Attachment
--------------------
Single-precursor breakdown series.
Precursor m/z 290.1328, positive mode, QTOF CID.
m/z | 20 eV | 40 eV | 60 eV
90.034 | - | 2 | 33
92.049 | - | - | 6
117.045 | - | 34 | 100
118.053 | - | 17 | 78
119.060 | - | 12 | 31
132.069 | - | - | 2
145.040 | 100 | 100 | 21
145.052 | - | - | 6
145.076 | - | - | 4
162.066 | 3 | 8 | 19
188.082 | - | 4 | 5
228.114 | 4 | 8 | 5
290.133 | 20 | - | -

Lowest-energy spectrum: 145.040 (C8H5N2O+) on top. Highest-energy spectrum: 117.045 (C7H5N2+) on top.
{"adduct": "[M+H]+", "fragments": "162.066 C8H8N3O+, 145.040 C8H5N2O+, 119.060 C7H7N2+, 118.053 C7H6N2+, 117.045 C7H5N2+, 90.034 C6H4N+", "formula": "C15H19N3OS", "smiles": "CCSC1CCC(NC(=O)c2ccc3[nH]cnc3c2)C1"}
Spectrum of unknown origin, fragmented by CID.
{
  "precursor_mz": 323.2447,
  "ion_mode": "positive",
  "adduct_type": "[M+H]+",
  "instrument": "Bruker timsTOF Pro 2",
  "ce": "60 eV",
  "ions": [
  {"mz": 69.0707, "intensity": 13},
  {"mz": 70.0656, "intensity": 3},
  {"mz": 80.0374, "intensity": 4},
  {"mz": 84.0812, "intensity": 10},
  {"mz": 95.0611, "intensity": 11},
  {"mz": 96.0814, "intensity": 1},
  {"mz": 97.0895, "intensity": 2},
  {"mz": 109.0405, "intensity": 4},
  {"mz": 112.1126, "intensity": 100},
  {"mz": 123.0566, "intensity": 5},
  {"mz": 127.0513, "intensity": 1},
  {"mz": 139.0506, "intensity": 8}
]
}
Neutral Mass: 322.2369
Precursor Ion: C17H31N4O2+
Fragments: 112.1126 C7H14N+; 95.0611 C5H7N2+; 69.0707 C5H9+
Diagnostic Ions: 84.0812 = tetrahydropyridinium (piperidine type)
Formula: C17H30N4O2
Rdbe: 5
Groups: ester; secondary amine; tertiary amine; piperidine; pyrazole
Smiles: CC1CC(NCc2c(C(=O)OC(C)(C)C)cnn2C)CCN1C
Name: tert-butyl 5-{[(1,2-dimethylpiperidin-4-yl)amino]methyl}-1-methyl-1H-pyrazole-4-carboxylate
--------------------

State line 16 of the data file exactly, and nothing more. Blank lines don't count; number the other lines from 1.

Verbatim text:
290.133 | 20 | - | -